Confession time: Just as I’ve never really thought of maths as beautiful, I’ve struggled to understand why people talk about maths being about patterns. For me maths is powerful and maths is about abstracting from reality to build models. So I thought I would explore the idea of patterns in mathematics.
Numbers show patterns. The fact that all prime numbers over 3 occur on either side of a multiple of six, is pattern I find appealing. The digits of multiples of three sum to multiples of three. Multiples of eleven are pretty exciting with the way they repeat. The fact that the digits of pi have no discernible pattern is mind-boggling. I guess that is the absence of pattern, but that is interesting too. The behaviour of rational numbers that mean that some recur and some don’t, is a pattern.
Geometry is about patterns. It is pretty cool that the angles inside a given polygon always add up to the same number of degrees. Trigonometry relies on the pattern that similar triangles have their sides in the same ratio.
Frieze patterns can be interpreted with a mathematical lens. It is said that all frieze patterns can be expressed as one of seven varieties of frieze.
Algebra can be used to describe growing patterns – in fact growing patterns are a visual way to introduce the idea of functions and graphs. There are all sorts of patterns around binomial expansions and Pascal’s triangle.
One of my favourite types of problems involves systematic counting. I spent quite some time enumerating all the possible combinations for attackers and defenders in the game of Risk, before we had spreadsheets to speed up the process. The best way to ensure completeness when enumerating alternatives is to tap into the patterns inherent in the problem.
Statistics is TOTALLY about patterns. A wonderful example of statistical patterns is time series graphs. I could spend all day looking at the view counts from my YouTube channel, which shows fascinating patterns. There is a weekly pattern – Wednesday is always higher than Saturday or Sunday. This repeats every week, with slight variations. And every year there is a precipitous drop in views around the 25th December. Oddly enough, people tend not to watch videos about statistics on Christmas Day.
In statistics one of the big challenges is to identify what is the pattern and what is noise. Humans love to see patterns in all sorts of things, so in statistics we need to make sure that what we are identifying as a pattern is not there just by chance. When we smooth graphs, or fit lines, we are attempting to find the pattern within the noise.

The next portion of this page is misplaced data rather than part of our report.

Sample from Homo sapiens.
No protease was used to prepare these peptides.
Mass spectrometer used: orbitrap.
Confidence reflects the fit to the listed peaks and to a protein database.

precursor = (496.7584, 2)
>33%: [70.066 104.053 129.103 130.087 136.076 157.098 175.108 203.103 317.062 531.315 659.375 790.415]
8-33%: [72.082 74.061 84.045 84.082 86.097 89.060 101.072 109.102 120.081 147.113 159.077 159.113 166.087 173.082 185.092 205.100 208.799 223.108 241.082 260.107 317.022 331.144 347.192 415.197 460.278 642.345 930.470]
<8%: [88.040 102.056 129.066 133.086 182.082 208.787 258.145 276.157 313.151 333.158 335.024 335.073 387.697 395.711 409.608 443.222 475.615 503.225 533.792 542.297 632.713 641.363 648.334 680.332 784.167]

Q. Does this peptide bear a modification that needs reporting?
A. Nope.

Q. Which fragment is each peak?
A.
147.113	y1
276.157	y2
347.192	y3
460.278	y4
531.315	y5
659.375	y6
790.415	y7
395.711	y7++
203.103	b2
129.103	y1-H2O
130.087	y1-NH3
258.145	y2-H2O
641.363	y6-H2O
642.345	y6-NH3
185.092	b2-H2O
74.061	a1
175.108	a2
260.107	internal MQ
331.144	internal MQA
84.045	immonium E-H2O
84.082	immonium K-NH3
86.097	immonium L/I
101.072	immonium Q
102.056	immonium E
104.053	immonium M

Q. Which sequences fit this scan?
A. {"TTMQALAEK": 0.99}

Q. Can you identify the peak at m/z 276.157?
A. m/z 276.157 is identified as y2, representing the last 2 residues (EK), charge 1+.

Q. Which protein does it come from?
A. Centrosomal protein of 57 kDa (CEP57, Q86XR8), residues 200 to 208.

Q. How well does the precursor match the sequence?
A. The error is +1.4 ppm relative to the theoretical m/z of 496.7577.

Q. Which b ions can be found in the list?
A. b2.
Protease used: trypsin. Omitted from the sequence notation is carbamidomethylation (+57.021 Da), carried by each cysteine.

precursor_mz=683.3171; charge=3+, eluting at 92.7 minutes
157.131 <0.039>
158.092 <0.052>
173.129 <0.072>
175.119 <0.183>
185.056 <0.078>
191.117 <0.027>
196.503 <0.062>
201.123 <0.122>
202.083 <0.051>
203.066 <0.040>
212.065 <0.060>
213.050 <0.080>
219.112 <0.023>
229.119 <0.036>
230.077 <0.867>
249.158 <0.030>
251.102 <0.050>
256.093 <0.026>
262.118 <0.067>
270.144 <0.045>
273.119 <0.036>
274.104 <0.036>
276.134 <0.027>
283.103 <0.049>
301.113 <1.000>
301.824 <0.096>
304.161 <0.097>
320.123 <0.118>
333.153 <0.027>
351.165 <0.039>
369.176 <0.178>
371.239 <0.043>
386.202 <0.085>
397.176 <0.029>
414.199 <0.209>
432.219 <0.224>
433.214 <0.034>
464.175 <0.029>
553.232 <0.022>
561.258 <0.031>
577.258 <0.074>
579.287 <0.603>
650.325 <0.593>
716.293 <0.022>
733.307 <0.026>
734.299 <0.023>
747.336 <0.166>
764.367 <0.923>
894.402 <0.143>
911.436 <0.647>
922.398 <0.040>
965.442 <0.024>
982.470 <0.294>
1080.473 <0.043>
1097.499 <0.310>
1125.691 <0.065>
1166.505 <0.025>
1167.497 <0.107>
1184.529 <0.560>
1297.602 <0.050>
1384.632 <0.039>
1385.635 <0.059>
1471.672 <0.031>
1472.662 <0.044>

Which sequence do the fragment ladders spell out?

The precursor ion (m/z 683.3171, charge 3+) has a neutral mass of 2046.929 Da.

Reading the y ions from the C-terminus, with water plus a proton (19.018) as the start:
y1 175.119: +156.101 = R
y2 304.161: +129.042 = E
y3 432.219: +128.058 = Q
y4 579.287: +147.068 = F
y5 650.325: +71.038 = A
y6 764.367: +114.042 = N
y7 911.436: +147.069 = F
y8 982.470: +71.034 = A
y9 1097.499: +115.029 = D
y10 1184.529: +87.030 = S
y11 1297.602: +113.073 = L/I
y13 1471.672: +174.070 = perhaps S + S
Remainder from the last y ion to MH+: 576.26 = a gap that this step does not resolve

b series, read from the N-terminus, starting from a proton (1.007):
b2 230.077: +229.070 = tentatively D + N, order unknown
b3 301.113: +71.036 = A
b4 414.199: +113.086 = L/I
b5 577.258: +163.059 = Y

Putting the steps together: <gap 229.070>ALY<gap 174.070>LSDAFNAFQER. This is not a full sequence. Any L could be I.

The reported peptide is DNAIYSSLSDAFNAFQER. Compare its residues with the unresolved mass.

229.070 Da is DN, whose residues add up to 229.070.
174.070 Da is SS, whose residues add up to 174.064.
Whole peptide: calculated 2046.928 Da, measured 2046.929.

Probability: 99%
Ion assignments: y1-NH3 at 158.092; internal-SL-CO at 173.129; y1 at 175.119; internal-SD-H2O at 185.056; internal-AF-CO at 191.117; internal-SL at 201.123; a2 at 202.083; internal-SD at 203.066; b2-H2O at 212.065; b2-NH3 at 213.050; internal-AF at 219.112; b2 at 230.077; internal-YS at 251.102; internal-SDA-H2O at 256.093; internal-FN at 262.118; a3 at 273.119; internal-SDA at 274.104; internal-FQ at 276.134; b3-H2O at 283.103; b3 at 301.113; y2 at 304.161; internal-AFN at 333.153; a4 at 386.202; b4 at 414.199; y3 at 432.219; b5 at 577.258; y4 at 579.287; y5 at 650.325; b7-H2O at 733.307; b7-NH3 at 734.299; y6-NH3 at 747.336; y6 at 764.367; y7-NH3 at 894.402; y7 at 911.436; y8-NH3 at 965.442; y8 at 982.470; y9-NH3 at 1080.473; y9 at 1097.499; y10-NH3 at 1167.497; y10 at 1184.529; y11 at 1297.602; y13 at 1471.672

The ability to recognise patterns helps in music, art, dance, science and language. At swim training in my teens I would recite Latin verbs as I made my way up and down the pool, breathing on the third person forms. (Amo amas amat – breathe – amamus amatis amant – breathe). I find square dancing mathematically appealing because of its patterns and problem-solving.
There are educational observations about how novices and experts differ. One of the key differences is in the ability to recognise patterns, which reduces load on working memory. Research around chess players found that expert chess players see the chess board more as a whole and can recognise patterns whereas novice players need to think through individual moves. The same is true in various branches of mathematics. For example if I see the expression 14 × 4, I can recognise easily that it is the same as 7 × 8, which is a number fact I know. When I look at fitted lines in regression models, I am better able to tell what the correlation is likely to be than a novice, because I have seen so many fitted lines (from grading thousands of assignments).
Mathematics education research has found that students who recognise patterns acquire deep conceptual understanding. Identifying and explaining patterns helps people to develop their skills of critical thinking and communication. This interesting blog tells us why time is spent exploring patterns and that researchers have found that understanding and being able to identify recurring patterns allow us to make educated guesses, assumptions and hypothesis.
Teachers of mathematics and statistics need to help their students develop their ability to recognise and create patterns. Novices become experts by learning about patterns. In my exploration of pattern I found this website with a whole range of activities around pattern.
I have also found that learners are really good at working out spurious and irrelevant patterns. For example in multichoice questions, the longest answer is more likely to be correct than the others. And questions about faulty tyres are most likely to be about the binomial distribution. I have had students explain to me how the questions had little “tells” in them. If only the students had put as much work into learning the real patterns, they would have done considerably better!
I think I have convinced myself that patterns are an underpinning concept in mathematics and statistics.
What about you? How do patterns figure in your understanding of mathematics and statistics? What are you doing in your teaching and/or learning to build on patterns and pattern recognition?